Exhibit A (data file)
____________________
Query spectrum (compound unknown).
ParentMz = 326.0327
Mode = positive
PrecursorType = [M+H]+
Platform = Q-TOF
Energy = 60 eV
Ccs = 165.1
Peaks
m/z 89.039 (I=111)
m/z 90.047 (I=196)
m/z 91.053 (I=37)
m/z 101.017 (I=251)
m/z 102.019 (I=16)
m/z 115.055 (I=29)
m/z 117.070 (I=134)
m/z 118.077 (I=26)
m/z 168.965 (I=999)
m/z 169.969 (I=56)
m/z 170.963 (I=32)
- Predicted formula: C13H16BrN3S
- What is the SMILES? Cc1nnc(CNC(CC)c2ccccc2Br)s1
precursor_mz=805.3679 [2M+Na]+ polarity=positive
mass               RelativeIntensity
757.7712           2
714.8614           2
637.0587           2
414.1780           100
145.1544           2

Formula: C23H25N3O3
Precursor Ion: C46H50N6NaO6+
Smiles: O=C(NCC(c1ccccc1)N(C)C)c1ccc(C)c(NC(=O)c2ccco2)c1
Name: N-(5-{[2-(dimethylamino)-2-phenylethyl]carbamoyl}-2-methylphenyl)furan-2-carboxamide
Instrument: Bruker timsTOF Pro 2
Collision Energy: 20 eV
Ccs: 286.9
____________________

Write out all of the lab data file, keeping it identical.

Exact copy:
Query spectrum (compound unknown).
ParentMz = 326.0327
Mode = positive
PrecursorType = [M+H]+
Platform = Q-TOF
Energy = 60 eV
Ccs = 165.1
Peaks
m/z 89.039 (I=111)
m/z 90.047 (I=196)
m/z 91.053 (I=37)
m/z 101.017 (I=251)
m/z 102.019 (I=16)
m/z 115.055 (I=29)
m/z 117.070 (I=134)
m/z 118.077 (I=26)
m/z 168.965 (I=999)
m/z 169.969 (I=56)
m/z 170.963 (I=32)
- Predicted formula: C13H16BrN3S
- What is the SMILES? Cc1nnc(CNC(CC)c2ccccc2Br)s1
precursor_mz=805.3679 [2M+Na]+ polarity=positive
mass               RelativeIntensity
757.7712           2
714.8614           2
637.0587           2
414.1780           100
145.1544           2

Formula: C23H25N3O3
Precursor Ion: C46H50N6NaO6+
Smiles: O=C(NCC(c1ccccc1)N(C)C)c1ccc(C)c(NC(=O)c2ccco2)c1
Name: N-(5-{[2-(dimethylamino)-2-phenylethyl]carbamoyl}-2-methylphenyl)furan-2-carboxamide
Instrument: Bruker timsTOF Pro 2
Collision Energy: 20 eV
Ccs: 286.9